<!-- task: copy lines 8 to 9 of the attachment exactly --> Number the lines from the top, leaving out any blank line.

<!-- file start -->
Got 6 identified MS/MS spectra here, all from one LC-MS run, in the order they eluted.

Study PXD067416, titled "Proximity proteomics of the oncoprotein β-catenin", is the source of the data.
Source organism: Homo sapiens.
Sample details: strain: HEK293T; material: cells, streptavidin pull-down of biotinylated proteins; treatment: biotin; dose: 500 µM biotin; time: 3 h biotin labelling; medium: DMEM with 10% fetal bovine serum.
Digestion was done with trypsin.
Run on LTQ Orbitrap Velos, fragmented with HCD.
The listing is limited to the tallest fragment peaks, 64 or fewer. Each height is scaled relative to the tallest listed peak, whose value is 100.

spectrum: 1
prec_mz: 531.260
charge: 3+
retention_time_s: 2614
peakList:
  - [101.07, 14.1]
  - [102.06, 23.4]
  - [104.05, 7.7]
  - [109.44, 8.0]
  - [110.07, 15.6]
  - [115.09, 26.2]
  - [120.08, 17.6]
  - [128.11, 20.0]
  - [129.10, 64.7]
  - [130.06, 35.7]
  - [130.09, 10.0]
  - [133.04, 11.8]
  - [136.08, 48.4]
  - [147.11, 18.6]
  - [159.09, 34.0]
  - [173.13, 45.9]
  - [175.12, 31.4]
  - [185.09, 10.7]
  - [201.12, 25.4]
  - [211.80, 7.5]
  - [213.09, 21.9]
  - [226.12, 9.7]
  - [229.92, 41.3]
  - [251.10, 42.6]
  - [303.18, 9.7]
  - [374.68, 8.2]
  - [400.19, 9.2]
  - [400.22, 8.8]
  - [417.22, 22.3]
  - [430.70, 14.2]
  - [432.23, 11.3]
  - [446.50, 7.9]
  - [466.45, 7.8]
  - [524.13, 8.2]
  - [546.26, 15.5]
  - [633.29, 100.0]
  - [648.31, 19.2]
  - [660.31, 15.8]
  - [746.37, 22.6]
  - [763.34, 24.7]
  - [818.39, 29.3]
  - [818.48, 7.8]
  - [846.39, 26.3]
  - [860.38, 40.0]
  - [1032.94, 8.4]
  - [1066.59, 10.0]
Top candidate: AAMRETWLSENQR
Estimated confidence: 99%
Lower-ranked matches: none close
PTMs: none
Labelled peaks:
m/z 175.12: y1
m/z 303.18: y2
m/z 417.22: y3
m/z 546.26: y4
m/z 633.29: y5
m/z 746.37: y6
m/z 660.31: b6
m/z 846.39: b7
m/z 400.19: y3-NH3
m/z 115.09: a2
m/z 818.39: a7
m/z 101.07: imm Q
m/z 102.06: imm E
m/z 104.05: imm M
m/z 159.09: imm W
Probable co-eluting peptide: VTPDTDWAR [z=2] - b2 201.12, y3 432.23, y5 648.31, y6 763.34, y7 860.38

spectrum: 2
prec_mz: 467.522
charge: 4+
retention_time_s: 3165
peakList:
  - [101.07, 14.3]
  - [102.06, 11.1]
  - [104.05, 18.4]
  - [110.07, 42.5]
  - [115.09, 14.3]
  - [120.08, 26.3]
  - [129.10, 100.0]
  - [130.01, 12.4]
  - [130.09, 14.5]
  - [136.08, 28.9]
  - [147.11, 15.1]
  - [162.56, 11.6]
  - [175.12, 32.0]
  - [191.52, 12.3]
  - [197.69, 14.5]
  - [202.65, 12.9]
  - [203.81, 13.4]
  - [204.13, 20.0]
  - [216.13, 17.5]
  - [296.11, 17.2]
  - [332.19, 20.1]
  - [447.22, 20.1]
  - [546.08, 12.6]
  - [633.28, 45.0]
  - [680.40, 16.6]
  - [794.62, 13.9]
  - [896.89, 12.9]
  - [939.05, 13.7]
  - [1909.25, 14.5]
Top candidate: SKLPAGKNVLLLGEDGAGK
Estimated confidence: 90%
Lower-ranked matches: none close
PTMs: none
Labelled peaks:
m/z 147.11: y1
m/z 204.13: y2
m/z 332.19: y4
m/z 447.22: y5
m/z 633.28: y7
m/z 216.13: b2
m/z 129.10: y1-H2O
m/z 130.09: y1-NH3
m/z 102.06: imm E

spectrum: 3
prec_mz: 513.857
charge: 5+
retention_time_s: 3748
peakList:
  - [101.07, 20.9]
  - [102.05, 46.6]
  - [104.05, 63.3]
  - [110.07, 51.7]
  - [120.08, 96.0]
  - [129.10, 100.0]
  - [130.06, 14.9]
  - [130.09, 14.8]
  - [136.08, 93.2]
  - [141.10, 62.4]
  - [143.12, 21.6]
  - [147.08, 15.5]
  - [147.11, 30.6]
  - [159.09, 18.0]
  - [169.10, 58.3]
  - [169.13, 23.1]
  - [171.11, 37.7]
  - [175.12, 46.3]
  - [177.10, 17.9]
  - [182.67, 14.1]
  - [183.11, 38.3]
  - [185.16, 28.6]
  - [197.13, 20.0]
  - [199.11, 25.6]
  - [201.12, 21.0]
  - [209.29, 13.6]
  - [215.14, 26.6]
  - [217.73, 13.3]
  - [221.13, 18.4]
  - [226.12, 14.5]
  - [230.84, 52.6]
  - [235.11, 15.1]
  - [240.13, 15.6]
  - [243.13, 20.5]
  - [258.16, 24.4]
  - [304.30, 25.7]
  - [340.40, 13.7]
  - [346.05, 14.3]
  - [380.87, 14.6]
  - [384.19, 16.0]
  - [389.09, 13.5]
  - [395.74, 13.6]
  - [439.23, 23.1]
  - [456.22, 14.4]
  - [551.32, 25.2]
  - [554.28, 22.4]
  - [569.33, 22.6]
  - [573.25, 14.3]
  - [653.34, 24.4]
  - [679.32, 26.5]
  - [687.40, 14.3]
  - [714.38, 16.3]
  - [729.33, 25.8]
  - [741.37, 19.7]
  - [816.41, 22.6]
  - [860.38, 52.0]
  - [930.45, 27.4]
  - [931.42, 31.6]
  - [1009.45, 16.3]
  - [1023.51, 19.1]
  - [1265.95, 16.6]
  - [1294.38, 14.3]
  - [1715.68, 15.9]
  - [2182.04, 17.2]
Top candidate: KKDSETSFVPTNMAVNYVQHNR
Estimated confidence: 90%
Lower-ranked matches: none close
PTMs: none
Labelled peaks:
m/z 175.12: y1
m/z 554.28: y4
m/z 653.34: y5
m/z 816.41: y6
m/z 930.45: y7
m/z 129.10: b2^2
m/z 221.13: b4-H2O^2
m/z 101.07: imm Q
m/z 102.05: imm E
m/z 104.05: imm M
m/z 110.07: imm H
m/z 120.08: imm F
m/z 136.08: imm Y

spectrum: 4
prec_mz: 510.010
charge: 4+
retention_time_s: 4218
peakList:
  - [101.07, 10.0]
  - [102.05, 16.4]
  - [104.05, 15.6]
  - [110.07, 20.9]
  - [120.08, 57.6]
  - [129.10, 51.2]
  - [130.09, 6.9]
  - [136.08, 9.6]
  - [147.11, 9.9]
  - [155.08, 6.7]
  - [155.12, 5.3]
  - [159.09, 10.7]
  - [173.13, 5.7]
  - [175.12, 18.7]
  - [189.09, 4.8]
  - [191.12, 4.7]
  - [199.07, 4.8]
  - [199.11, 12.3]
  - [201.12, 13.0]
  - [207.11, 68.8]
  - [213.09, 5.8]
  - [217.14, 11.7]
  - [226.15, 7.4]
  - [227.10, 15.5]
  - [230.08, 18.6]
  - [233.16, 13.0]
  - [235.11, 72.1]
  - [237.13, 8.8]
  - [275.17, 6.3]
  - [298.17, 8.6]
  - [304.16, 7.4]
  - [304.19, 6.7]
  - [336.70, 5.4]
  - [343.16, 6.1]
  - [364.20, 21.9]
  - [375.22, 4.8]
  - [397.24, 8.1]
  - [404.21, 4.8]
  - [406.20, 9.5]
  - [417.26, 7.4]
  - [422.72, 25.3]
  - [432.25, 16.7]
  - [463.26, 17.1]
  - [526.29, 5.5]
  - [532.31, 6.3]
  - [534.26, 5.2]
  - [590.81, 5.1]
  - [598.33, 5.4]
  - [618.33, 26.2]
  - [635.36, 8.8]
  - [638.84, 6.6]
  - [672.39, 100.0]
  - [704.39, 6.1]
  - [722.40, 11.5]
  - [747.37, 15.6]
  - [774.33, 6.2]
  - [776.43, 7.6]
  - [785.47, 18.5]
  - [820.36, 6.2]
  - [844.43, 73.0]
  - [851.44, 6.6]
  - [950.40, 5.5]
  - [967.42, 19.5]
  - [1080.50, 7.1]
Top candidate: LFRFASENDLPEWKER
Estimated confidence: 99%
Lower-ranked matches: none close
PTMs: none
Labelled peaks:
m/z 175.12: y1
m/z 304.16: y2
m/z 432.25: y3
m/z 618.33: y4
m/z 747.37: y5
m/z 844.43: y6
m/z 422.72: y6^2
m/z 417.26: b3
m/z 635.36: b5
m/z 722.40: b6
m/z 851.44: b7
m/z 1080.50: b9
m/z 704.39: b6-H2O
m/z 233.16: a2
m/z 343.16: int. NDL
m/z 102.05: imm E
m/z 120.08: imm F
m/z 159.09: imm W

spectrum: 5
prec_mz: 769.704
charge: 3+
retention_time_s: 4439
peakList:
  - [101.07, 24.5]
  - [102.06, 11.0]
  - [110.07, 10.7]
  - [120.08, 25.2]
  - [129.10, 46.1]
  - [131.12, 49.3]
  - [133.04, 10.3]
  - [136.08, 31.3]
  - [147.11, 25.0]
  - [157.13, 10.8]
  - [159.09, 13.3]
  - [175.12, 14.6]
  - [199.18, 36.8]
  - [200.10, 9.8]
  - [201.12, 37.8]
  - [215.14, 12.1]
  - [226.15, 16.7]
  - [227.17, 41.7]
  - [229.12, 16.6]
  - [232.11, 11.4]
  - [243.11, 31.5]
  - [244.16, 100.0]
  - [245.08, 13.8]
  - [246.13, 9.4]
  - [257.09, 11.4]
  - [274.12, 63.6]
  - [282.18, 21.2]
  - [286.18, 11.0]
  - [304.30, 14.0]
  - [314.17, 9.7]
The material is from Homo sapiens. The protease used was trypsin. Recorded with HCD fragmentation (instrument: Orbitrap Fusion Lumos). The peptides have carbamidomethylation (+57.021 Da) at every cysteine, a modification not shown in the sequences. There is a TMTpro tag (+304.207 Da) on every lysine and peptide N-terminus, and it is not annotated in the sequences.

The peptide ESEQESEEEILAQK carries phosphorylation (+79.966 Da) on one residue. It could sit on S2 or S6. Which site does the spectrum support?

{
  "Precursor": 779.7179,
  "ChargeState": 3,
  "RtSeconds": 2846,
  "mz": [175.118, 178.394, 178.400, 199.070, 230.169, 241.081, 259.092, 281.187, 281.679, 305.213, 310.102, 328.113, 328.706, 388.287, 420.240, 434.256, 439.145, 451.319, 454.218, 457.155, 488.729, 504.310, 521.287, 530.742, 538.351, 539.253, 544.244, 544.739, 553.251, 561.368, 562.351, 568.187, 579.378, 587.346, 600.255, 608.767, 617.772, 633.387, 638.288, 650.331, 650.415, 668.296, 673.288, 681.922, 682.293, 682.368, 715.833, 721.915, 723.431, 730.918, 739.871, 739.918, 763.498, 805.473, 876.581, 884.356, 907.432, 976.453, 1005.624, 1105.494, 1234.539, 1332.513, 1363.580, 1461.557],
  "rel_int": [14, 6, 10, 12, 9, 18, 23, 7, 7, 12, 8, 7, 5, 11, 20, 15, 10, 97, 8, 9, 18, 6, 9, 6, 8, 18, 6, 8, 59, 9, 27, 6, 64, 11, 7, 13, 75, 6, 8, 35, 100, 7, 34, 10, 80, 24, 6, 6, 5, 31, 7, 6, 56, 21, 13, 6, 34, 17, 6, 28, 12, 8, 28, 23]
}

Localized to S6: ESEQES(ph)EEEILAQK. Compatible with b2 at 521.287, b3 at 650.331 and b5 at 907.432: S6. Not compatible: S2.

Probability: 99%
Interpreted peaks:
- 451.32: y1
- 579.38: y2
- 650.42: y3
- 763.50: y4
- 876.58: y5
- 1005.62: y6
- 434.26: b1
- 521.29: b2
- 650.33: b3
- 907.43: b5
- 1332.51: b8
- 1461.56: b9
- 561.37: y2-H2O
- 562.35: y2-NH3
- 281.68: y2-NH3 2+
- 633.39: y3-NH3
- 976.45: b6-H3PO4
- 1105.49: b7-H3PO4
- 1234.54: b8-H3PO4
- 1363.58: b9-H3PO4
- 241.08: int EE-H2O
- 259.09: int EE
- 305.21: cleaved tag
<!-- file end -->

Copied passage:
spectrum: 1
prec_mz: 531.260